This document includes a sample policy template for counting and recognizing all gifts, including planned gifts, to ensure consistency in reporting and compliance with national standards.
Why: Planned gifts often do not mature until the future, and without a carefully thought counting and recognition policy, not only will your charity struggle to quantify gift commitments, it will also be more likely to offend well-meaning donors.
Make sure to customize this document carefully. It is a critical component of your back office operations.
Gift counting and recognition are hot button issues for nonprofits. Too often, charities ignore this important area until faced with a donor who wants far more recognition than the gift deserves. Without a formal policy, the organization has no leg to stand on and usually grants the donor’s request, even though it is not in the best interest of the organization. Worse still, other donors see that example and then ask for similar treatment, leading to bad counting, bad naming and charities overstating their fundraising results.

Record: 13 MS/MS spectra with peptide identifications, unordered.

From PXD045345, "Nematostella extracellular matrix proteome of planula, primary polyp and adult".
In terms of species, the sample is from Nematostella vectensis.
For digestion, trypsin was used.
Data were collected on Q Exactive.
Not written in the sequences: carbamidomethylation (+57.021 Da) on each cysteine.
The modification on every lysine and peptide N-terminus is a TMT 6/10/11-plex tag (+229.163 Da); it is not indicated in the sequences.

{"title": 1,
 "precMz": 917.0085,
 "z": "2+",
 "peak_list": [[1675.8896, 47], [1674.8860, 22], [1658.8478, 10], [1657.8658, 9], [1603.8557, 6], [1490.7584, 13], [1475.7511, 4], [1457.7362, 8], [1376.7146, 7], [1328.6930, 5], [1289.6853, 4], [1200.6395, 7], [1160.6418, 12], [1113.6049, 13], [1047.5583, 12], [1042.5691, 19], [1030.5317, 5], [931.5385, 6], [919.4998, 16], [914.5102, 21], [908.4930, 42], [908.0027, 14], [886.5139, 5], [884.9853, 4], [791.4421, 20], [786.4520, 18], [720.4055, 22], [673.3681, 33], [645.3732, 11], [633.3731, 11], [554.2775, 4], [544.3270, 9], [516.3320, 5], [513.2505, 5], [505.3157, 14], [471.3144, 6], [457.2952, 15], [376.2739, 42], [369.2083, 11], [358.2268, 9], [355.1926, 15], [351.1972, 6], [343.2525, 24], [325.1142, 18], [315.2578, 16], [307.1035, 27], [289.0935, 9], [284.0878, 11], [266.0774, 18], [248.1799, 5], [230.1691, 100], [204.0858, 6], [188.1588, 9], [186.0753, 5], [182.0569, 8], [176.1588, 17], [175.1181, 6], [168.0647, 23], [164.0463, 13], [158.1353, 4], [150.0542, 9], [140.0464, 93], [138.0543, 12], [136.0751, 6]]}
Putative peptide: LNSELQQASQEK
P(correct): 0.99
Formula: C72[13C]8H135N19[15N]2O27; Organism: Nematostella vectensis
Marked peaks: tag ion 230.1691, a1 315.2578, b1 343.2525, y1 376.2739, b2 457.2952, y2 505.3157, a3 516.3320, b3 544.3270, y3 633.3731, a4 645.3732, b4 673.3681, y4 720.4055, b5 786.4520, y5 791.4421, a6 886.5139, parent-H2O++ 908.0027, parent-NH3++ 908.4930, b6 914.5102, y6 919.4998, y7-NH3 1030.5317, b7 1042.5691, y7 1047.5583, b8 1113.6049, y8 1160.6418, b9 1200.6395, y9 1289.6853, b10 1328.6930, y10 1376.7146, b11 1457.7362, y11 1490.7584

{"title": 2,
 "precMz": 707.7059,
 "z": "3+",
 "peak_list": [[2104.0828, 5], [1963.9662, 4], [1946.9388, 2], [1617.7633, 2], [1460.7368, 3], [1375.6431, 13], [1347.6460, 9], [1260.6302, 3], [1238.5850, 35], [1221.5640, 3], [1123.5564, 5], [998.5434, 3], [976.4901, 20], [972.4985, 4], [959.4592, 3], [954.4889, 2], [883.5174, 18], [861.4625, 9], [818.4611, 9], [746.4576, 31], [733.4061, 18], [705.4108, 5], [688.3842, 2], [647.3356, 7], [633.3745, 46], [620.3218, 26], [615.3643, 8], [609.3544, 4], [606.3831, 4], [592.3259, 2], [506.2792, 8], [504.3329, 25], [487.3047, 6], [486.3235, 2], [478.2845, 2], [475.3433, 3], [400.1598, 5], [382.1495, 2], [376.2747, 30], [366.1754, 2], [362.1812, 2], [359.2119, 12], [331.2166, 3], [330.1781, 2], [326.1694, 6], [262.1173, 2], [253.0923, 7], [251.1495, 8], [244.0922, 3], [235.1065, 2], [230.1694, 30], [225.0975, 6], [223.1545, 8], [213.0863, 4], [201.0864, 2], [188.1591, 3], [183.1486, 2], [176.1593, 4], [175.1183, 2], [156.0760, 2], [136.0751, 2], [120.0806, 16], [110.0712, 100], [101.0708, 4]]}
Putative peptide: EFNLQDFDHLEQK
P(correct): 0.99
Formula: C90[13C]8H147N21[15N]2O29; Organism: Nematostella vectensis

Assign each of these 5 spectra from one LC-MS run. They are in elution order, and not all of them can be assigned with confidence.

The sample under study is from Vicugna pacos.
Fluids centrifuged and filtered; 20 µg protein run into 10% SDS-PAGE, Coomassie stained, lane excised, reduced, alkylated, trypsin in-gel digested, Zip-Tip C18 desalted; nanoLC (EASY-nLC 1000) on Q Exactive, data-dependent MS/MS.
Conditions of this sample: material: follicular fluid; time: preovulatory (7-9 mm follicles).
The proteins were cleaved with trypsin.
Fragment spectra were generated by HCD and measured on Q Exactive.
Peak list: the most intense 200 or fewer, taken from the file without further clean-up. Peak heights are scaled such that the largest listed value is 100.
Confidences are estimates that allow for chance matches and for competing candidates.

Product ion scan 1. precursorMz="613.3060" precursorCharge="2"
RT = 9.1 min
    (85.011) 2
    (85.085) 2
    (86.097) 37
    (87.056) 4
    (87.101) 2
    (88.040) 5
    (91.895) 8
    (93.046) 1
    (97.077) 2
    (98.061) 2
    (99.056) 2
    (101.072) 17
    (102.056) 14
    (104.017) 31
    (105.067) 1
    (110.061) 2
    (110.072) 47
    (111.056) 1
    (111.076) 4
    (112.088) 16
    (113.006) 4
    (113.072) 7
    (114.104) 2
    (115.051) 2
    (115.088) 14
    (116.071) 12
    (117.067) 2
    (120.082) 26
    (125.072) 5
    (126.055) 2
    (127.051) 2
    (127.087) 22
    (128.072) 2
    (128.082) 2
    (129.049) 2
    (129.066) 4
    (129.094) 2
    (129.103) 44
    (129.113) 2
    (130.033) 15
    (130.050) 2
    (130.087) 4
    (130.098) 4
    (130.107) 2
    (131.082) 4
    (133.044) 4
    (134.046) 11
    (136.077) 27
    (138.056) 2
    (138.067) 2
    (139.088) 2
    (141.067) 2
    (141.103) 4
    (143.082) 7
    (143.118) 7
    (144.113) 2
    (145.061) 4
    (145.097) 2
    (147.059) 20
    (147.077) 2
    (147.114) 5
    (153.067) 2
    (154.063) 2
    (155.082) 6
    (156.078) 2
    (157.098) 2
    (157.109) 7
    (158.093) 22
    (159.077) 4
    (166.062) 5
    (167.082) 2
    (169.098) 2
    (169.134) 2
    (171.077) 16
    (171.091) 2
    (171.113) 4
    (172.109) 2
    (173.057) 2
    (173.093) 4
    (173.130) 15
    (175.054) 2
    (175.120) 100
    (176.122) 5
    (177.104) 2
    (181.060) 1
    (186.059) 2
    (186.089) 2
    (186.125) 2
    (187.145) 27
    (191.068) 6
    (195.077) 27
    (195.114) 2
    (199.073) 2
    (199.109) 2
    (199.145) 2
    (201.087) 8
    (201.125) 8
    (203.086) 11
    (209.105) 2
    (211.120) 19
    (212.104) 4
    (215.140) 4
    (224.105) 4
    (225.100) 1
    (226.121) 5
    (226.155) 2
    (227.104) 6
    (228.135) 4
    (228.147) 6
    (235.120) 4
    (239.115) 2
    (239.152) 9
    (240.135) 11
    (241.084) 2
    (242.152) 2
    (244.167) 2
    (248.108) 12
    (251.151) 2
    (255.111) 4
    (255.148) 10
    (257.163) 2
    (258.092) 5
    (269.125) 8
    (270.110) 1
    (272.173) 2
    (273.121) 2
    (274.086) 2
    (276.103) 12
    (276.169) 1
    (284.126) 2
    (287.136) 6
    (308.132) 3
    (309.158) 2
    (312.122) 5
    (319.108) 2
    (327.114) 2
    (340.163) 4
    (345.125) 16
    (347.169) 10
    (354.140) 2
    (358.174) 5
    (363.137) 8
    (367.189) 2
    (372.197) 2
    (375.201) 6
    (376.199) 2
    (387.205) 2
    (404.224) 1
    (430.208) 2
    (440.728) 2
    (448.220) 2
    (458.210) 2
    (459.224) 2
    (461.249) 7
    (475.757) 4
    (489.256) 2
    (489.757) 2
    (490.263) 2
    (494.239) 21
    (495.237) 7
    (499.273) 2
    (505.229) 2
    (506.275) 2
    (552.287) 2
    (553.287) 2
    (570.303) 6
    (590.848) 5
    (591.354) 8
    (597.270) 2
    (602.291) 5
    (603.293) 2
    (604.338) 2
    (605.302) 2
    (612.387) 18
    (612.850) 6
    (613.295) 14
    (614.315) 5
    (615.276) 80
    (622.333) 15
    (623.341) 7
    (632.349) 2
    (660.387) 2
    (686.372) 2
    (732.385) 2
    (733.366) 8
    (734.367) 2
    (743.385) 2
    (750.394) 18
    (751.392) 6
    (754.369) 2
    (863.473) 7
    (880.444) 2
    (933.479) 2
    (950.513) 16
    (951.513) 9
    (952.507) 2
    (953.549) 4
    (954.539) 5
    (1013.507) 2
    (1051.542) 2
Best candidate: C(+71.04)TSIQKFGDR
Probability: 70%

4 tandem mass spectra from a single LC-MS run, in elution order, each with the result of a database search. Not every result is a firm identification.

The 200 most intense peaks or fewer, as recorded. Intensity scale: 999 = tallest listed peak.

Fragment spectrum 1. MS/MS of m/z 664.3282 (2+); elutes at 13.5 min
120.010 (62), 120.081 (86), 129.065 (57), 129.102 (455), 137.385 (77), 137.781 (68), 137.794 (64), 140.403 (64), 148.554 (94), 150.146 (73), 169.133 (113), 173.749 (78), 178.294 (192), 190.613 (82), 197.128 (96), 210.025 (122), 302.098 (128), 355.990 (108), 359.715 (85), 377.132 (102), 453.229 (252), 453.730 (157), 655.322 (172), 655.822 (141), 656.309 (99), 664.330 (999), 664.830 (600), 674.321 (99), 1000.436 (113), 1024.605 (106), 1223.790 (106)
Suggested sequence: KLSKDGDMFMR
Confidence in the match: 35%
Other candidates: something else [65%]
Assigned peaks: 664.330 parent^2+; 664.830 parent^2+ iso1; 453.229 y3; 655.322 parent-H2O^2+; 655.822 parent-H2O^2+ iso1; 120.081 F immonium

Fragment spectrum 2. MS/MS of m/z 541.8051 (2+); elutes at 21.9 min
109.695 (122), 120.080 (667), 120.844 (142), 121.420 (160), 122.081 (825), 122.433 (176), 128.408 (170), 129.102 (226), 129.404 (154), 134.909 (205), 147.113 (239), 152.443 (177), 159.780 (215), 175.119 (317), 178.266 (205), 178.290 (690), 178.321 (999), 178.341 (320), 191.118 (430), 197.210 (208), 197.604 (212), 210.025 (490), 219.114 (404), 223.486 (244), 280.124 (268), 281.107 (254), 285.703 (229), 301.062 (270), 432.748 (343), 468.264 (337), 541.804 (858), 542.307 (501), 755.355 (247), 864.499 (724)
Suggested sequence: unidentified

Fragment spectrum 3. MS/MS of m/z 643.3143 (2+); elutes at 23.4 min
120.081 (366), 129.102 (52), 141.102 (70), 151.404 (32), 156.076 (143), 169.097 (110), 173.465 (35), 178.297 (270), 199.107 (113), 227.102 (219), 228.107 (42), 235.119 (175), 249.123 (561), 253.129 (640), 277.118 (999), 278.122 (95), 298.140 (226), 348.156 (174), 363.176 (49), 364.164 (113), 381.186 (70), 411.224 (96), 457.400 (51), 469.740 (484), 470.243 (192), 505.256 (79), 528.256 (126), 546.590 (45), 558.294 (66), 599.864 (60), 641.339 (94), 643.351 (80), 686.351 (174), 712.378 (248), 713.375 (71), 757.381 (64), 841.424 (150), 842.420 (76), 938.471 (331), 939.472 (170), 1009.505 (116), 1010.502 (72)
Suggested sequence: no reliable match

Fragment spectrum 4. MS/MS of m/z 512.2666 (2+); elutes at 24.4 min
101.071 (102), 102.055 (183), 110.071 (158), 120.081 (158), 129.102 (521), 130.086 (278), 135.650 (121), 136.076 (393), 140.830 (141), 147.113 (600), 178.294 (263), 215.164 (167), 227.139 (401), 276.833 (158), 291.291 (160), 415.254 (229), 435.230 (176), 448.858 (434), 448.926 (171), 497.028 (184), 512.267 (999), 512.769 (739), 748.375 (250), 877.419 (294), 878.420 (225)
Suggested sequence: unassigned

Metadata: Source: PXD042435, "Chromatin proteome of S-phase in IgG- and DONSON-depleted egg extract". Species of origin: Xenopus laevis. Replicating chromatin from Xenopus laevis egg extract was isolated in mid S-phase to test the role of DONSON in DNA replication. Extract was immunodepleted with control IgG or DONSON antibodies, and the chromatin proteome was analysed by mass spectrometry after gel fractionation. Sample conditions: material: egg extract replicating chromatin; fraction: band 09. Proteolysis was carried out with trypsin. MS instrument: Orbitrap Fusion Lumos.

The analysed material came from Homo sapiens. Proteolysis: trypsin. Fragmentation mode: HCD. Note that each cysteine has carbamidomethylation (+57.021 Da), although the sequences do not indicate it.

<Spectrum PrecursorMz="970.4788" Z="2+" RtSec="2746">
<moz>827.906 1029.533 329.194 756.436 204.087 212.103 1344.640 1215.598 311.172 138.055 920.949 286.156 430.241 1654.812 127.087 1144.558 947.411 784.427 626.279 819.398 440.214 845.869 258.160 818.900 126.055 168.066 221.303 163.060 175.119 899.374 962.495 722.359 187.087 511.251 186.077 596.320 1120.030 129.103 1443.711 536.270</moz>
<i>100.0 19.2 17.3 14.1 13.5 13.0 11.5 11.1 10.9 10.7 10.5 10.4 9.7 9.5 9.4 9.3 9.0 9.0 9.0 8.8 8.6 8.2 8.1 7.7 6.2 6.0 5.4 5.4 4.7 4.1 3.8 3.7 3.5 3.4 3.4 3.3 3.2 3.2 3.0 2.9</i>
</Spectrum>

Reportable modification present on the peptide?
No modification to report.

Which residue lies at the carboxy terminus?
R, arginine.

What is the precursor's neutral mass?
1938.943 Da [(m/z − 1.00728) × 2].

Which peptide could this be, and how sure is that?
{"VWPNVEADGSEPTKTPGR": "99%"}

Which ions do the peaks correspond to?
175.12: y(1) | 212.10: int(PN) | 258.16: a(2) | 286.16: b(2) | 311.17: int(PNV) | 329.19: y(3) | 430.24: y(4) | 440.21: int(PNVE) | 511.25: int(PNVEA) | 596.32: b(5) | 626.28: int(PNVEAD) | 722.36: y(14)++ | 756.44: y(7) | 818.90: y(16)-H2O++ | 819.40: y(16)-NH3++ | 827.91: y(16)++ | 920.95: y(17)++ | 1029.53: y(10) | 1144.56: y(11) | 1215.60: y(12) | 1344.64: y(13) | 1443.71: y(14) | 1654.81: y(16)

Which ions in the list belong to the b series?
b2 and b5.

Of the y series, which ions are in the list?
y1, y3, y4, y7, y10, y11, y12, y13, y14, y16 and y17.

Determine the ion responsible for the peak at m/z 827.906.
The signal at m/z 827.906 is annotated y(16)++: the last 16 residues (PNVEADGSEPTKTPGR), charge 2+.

To combat bad naming and recognition policies, the Council for Advancement and Support of Education (CASE) and the Partnership for Philanthropic Planning (PPP) each created gift counting standards for outright and planned gifts. These national organizations worked long and hard to put together their policies, but could not agree in every detail about how counting and recognition should work.
This document includes a sample gift counting and recognition policy summary which combines the best of these two standards into a seven-page policy document which you can adapt for your charity. The combined strategy calls for your charity to cease counting and recognizing all dollars raised in a single category. Instead, it implements a program which has your charity count three separate numbers which should not be added together. They are:
Using this methodology, your organization has complete transparency for your donors.
All gifts are “counted” and “recognized” at face value, regardless of the type of gift, the date of maturity, or even the likelihood of maturity. However, everyone knows that Category A gifts are current gifts for certain now, Category B gifts are future gifts for certain at an unknown time in the future, and Category C gifts are future gifts for an uncertain amount and time in the future.
No longer will your charity have to worry about showing someone who has named you as the beneficiary on a $1 million face term life insurance policy as a $1 million donor. Instead, that donor is placed in Category C, so your charity is not depending on a gift which is not likely to ever mature to your benefit.